America has a growing problem, and it involves its children—namely, our children are becoming obese at increasing rates. This explosion in obesity has been traced to what the Centers for Disease Control and Prevention (CDC) call a “caloric imbalance”—namely, kids are eating more calories than they’re spending.
Genetic and environmental factors also weigh into the equation, notes the CDC. One thing’s for sure, obesity at any age is not ideal for optimal health, as it can raise the risk of cardiovascular diseases or prediabetes. It’s also attached to social and psychological problems due to body issues and self-esteem. Here are seven stats about youth obesity in North America, in time for Childhood Obesity Awareness Month in September…
The CDC notes that childhood obesity “has more than doubled in children and quadrupled in adolescents in the past 30 years,” which are both alarming figures. These numbers were measured with children as young as 6-years old to 11, and adolescents/teens aged 12 to 19.
To be more specific, the 6-11 age group went from 7-percent obesity in 1980 to 18-percent in 2012, while the 12-19 age group went from 5-percent to 21-percent during the same period. The source adds that in 2012, more than 1-third of children and adolescents in the U.S. had a weight problem.
Time magazine notes that a study looking at childhood obesity from 1999 to 2014 showed there have been gains each year. While the least obese group grew from 14.6-percent to 17.4 percent during this time, the most at-risk group (most obese) with BMI readings of 40 or higher increased from 0.9-percent to 2.4-percent.
This trend is particularly concerning as there have been public education campaigns warning about the health risks of obesity, the article points out. While some ingredients in foods (such as trans fats) that can lead to weight gain have been regulated, “more coordination between doctors in the health care system and communities so that a child’s environment is more conducive to healthy living” is needed.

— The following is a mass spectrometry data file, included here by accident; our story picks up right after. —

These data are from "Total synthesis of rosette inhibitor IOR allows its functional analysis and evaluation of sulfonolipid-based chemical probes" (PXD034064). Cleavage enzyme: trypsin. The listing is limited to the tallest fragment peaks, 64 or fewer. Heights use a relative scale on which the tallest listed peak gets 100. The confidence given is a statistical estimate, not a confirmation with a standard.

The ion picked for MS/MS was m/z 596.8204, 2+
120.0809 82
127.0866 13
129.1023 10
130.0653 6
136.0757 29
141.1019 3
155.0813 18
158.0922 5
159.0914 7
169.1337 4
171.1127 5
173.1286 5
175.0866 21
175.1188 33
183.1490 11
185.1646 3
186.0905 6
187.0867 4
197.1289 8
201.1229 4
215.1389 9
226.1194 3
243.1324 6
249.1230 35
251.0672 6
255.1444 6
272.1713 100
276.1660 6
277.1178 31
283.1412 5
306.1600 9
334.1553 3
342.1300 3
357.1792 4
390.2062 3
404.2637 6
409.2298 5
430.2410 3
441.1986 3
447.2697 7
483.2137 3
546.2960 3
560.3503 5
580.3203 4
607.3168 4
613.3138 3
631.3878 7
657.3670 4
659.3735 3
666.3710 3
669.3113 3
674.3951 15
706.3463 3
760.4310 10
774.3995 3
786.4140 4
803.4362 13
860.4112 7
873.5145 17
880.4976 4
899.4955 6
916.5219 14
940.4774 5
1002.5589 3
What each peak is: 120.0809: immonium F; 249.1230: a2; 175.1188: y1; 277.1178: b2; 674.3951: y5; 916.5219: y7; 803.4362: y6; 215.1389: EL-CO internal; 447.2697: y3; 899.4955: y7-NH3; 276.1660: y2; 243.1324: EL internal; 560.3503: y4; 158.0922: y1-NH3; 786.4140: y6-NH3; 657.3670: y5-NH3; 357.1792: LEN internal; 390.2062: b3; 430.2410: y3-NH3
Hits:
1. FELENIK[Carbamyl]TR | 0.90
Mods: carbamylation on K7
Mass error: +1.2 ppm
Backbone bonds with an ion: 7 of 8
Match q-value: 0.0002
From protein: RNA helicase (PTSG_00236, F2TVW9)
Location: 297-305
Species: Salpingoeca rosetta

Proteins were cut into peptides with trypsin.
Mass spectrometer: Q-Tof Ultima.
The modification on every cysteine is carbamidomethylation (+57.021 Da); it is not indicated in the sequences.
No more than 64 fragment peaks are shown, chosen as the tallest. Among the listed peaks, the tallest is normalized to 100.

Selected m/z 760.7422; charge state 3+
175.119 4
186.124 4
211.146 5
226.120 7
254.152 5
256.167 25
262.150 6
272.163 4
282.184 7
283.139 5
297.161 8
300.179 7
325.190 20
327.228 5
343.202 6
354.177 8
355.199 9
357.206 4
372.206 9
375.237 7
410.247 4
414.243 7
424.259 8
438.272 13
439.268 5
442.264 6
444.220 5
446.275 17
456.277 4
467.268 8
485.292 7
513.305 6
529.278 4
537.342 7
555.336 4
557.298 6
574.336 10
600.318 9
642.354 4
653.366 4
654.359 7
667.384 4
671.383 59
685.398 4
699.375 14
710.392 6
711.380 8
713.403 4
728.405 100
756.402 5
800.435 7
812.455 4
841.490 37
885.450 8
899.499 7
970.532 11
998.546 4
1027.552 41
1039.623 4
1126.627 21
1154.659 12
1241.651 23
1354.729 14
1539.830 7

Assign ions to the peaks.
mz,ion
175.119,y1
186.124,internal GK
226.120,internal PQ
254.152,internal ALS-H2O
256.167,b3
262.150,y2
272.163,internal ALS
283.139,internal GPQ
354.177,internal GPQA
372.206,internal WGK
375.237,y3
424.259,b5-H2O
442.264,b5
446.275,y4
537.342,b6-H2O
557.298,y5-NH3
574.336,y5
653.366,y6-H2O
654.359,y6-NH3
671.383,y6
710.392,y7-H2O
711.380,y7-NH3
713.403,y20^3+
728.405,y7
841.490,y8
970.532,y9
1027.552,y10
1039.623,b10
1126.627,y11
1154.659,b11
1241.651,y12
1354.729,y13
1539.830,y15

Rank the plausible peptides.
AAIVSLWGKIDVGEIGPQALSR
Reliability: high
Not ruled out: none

A Reuters article from 2013 explains that the habits of younger males and females may contribute to obesity risk. Boys that play sports were found to be less at risk for being obese (but not girls), according to a study cited in the article, while drinking milk lowered risk for females (but not males).
Identifying obesity risks by gender can help tailor specific programs to curb weight gain more effectively, notes the article. The study was based on findings from 1,714 6th-Grade students in Ann Arbour, Michigan. Of this group, 18-percent of the boys were obese, compared to 16-percent of the girls.
StateofObesity.org released a special report focusing on the Latino community in the U.S. that showed 22.4-percent of Latino children aged 2-19 are obese, compared to 14.3-percent of white children. This includes more cases of severe obesity based on BMI scales, adds the source.
The reason for this, according to the article, is from lack of affordable healthy food. “Nearly one in four Latino households are considered food insecure,” notes the source, explaining this means money limits food choices. StateofObesity.org shows that while Latino children have the highest obesity prevalence, blacks have the highest prevalence among adults.
The CDC notes that a college degree in adults can reduce the risk of obesity in their children. The source explains that “overall” prevalence of obesity in children with a parent who had completed college was about half of those who didn’t complete high school.
It adds that among non-Hispanic whites children, it remains true that the lowest prevalence of obesity is tied to parents with college diplomas. However, the same is not true for non-Hispanic blacks, although there’s no explanation as to why.
Even preschoolers are not safe from obesity; the CDC also lays out statistics that show prevalence of obesity in the 2-4 age group was highest among low incomes families with an income-to-poverty ratio of 100-percent or less (below 100 constitutes living in poverty).
The rate of obesity in each group ranges from 14.5-percent for families with a 51-100 income-to-poverty ratio, down to 11.8-percent among families with a ratio of 151-185. Interestingly, the lowest income group – with a ratio of 50 or less – was not the group with the most obese young children (14.2-percent). The good news is that between 2008 and 2011, obesity rates actually dropped among low-income preschooler families in many states.
America’s closest neighbour to the north, Canada, is also struggling with its weight. A 2015 report from Statistics Canada explains the prevalence of childhood obesity in the country has steadily risen since the 1970’s.
Using guidelines from the World Health Organization, it was determined that 31.5-percent of 5-17 year olds (around 1.6 million people) were classified as overweight or obese in 2009 to 2011. Boys in the 5-11 age group had triple the cases of obesity than girls, added the government source.